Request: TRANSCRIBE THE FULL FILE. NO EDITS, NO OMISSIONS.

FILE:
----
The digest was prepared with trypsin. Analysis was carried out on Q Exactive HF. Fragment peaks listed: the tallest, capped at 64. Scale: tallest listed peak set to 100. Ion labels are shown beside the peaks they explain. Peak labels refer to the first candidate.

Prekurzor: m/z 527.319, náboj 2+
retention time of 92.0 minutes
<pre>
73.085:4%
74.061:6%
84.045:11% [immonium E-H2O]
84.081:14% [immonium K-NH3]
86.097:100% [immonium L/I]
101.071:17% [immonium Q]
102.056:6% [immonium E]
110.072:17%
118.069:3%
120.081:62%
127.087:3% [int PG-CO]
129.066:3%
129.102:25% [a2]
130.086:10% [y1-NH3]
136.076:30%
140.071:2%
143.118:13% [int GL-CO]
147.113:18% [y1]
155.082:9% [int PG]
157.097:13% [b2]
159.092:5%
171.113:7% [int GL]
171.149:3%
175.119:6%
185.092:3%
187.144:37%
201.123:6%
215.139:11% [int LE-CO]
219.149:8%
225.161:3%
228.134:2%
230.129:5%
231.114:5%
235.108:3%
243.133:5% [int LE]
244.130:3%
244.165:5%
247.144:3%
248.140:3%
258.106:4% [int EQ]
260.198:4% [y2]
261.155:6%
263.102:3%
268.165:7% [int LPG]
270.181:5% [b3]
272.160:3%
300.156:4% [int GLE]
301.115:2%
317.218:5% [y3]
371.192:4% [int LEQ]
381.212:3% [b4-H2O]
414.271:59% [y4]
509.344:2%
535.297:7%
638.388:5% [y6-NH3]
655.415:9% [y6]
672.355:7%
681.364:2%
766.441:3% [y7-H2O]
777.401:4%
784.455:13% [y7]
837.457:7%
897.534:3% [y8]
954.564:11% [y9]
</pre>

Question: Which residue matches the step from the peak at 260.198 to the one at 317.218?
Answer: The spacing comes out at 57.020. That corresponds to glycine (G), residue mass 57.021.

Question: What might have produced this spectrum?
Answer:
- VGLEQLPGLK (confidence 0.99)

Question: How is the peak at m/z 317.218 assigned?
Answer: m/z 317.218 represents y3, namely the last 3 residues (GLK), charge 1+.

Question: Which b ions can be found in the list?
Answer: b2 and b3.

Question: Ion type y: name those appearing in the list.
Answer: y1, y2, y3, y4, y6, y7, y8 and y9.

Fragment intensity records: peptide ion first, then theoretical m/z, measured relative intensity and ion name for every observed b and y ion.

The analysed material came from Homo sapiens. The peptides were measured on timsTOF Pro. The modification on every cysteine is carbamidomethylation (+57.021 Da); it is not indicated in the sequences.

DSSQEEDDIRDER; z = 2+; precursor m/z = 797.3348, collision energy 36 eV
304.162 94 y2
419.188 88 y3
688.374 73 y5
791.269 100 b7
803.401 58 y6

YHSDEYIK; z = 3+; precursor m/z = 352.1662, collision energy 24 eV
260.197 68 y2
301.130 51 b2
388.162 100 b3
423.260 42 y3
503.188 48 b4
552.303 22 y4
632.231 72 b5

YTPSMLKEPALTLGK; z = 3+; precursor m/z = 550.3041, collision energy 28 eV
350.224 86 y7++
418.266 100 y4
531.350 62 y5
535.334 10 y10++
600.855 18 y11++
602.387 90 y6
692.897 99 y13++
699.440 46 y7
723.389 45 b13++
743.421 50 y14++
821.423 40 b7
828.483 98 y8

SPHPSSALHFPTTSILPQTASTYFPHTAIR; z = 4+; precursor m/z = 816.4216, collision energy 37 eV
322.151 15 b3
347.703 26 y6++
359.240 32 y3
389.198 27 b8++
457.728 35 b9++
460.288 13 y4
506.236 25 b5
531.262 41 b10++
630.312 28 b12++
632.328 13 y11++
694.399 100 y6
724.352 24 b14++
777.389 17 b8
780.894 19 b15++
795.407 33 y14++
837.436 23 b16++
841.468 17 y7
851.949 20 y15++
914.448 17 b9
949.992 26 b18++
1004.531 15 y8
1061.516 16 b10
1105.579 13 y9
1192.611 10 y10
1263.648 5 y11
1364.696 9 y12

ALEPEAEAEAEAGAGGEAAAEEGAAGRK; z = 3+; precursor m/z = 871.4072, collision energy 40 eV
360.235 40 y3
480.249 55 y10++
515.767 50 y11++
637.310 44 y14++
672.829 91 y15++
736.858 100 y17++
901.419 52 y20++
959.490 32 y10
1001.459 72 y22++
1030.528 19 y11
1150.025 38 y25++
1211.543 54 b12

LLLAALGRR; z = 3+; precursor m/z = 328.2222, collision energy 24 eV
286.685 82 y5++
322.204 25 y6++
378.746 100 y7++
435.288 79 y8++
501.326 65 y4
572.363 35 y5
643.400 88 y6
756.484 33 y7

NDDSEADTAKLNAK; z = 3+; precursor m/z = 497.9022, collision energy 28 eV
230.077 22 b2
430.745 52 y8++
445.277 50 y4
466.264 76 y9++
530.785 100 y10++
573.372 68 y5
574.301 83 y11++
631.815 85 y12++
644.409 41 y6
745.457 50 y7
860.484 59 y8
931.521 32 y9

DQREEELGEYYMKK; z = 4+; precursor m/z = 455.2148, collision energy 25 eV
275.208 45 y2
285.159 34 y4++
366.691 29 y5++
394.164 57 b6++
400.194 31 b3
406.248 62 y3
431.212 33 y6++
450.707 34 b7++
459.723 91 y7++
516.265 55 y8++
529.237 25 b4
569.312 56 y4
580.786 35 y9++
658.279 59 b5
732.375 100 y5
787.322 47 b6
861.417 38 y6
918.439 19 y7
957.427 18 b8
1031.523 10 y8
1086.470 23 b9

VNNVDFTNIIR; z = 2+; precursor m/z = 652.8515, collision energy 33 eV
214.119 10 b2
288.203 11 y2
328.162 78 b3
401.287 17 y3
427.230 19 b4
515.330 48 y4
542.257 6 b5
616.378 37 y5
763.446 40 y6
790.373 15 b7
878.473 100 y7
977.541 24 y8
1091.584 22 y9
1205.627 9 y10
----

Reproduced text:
The digest was prepared with trypsin. Analysis was carried out on Q Exactive HF. Fragment peaks listed: the tallest, capped at 64. Scale: tallest listed peak set to 100. Ion labels are shown beside the peaks they explain. Peak labels refer to the first candidate.

Prekurzor: m/z 527.319, náboj 2+
retention time of 92.0 minutes
<pre>
73.085:4%
74.061:6%
84.045:11% [immonium E-H2O]
84.081:14% [immonium K-NH3]
86.097:100% [immonium L/I]
101.071:17% [immonium Q]
102.056:6% [immonium E]
110.072:17%
118.069:3%
120.081:62%
127.087:3% [int PG-CO]
129.066:3%
129.102:25% [a2]
130.086:10% [y1-NH3]
136.076:30%
140.071:2%
143.118:13% [int GL-CO]
147.113:18% [y1]
155.082:9% [int PG]
157.097:13% [b2]
159.092:5%
171.113:7% [int GL]
171.149:3%
175.119:6%
185.092:3%
187.144:37%
201.123:6%
215.139:11% [int LE-CO]
219.149:8%
225.161:3%
228.134:2%
230.129:5%
231.114:5%
235.108:3%
243.133:5% [int LE]
244.130:3%
244.165:5%
247.144:3%
248.140:3%
258.106:4% [int EQ]
260.198:4% [y2]
261.155:6%
263.102:3%
268.165:7% [int LPG]
270.181:5% [b3]
272.160:3%
300.156:4% [int GLE]
301.115:2%
317.218:5% [y3]
371.192:4% [int LEQ]
381.212:3% [b4-H2O]
414.271:59% [y4]
509.344:2%
535.297:7%
638.388:5% [y6-NH3]
655.415:9% [y6]
672.355:7%
681.364:2%
766.441:3% [y7-H2O]
777.401:4%
784.455:13% [y7]
837.457:7%
897.534:3% [y8]
954.564:11% [y9]
</pre>

Question: Which residue matches the step from the peak at 260.198 to the one at 317.218?
Answer: The spacing comes out at 57.020. That corresponds to glycine (G), residue mass 57.021.

Question: What might have produced this spectrum?
Answer:
- VGLEQLPGLK (confidence 0.99)

Question: How is the peak at m/z 317.218 assigned?
Answer: m/z 317.218 represents y3, namely the last 3 residues (GLK), charge 1+.

Question: Which b ions can be found in the list?
Answer: b2 and b3.

Question: Ion type y: name those appearing in the list.
Answer: y1, y2, y3, y4, y6, y7, y8 and y9.

Fragment intensity records: peptide ion first, then theoretical m/z, measured relative intensity and ion name for every observed b and y ion.

The analysed material came from Homo sapiens. The peptides were measured on timsTOF Pro. The modification on every cysteine is carbamidomethylation (+57.021 Da); it is not indicated in the sequences.

DSSQEEDDIRDER; z = 2+; precursor m/z = 797.3348, collision energy 36 eV
304.162 94 y2
419.188 88 y3
688.374 73 y5
791.269 100 b7
803.401 58 y6

YHSDEYIK; z = 3+; precursor m/z = 352.1662, collision energy 24 eV
260.197 68 y2
301.130 51 b2
388.162 100 b3
423.260 42 y3
503.188 48 b4
552.303 22 y4
632.231 72 b5

YTPSMLKEPALTLGK; z = 3+; precursor m/z = 550.3041, collision energy 28 eV
350.224 86 y7++
418.266 100 y4
531.350 62 y5
535.334 10 y10++
600.855 18 y11++
602.387 90 y6
692.897 99 y13++
699.440 46 y7
723.389 45 b13++
743.421 50 y14++
821.423 40 b7
828.483 98 y8

SPHPSSALHFPTTSILPQTASTYFPHTAIR; z = 4+; precursor m/z = 816.4216, collision energy 37 eV
322.151 15 b3
347.703 26 y6++
359.240 32 y3
389.198 27 b8++
457.728 35 b9++
460.288 13 y4
506.236 25 b5
531.262 41 b10++
630.312 28 b12++
632.328 13 y11++
694.399 100 y6
724.352 24 b14++
777.389 17 b8
780.894 19 b15++
795.407 33 y14++
837.436 23 b16++
841.468 17 y7
851.949 20 y15++
914.448 17 b9
949.992 26 b18++
1004.531 15 y8
1061.516 16 b10
1105.579 13 y9
1192.611 10 y10
1263.648 5 y11
1364.696 9 y12

ALEPEAEAEAEAGAGGEAAAEEGAAGRK; z = 3+; precursor m/z = 871.4072, collision energy 40 eV
360.235 40 y3
480.249 55 y10++
515.767 50 y11++
637.310 44 y14++
672.829 91 y15++
736.858 100 y17++
901.419 52 y20++
959.490 32 y10
1001.459 72 y22++
1030.528 19 y11
1150.025 38 y25++
1211.543 54 b12

LLLAALGRR; z = 3+; precursor m/z = 328.2222, collision energy 24 eV
286.685 82 y5++
322.204 25 y6++
378.746 100 y7++
435.288 79 y8++
501.326 65 y4
572.363 35 y5
643.400 88 y6
756.484 33 y7

NDDSEADTAKLNAK; z = 3+; precursor m/z = 497.9022, collision energy 28 eV
230.077 22 b2
430.745 52 y8++
445.277 50 y4
466.264 76 y9++
530.785 100 y10++
573.372 68 y5
574.301 83 y11++
631.815 85 y12++
644.409 41 y6
745.457 50 y7
860.484 59 y8
931.521 32 y9

DQREEELGEYYMKK; z = 4+; precursor m/z = 455.2148, collision energy 25 eV
275.208 45 y2
285.159 34 y4++
366.691 29 y5++
394.164 57 b6++
400.194 31 b3
406.248 62 y3
431.212 33 y6++
450.707 34 b7++
459.723 91 y7++
516.265 55 y8++
529.237 25 b4
569.312 56 y4
580.786 35 y9++
658.279 59 b5
732.375 100 y5
787.322 47 b6
861.417 38 y6
918.439 19 y7
957.427 18 b8
1031.523 10 y8
1086.470 23 b9

VNNVDFTNIIR; z = 2+; precursor m/z = 652.8515, collision energy 33 eV
214.119 10 b2
288.203 11 y2
328.162 78 b3
401.287 17 y3
427.230 19 b4
515.330 48 y4
542.257 6 b5
616.378 37 y5
763.446 40 y6
790.373 15 b7
878.473 100 y7
977.541 24 y8
1091.584 22 y9
1205.627 9 y10